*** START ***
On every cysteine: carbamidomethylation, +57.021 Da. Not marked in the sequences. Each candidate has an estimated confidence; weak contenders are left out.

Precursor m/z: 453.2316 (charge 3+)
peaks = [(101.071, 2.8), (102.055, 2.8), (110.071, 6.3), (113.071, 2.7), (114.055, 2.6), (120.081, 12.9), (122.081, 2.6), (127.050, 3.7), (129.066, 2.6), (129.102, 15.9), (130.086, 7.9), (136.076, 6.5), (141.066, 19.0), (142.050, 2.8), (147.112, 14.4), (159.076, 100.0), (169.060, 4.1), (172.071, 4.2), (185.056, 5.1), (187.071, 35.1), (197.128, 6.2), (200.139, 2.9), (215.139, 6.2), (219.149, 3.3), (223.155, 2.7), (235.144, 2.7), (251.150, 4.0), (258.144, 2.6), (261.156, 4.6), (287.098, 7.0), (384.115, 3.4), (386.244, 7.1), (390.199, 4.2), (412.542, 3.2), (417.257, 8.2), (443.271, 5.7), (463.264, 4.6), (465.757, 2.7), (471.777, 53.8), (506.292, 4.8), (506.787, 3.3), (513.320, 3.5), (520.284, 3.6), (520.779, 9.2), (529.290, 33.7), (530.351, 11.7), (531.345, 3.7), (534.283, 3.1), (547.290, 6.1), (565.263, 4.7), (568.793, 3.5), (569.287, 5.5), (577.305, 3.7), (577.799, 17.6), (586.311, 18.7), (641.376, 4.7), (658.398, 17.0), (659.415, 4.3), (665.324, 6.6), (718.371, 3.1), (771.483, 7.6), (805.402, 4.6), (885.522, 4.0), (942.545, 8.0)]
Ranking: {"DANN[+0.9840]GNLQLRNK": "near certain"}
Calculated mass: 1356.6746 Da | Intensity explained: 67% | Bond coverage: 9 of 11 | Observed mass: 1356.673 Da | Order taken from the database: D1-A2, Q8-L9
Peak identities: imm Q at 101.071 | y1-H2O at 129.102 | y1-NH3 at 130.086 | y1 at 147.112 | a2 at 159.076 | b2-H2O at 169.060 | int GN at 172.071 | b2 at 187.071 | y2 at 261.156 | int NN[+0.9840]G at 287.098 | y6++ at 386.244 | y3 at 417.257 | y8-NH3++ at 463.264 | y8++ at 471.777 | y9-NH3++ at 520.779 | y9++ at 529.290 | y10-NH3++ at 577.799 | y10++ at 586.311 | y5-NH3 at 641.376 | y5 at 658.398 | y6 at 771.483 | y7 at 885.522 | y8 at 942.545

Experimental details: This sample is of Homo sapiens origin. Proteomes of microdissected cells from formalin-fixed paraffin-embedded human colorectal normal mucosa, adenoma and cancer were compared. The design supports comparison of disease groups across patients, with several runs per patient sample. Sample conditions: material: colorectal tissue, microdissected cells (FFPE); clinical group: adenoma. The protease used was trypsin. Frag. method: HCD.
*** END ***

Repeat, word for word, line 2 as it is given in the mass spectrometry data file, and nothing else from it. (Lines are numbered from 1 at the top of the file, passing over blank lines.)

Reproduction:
Precursor m/z: 453.2316 (charge 3+)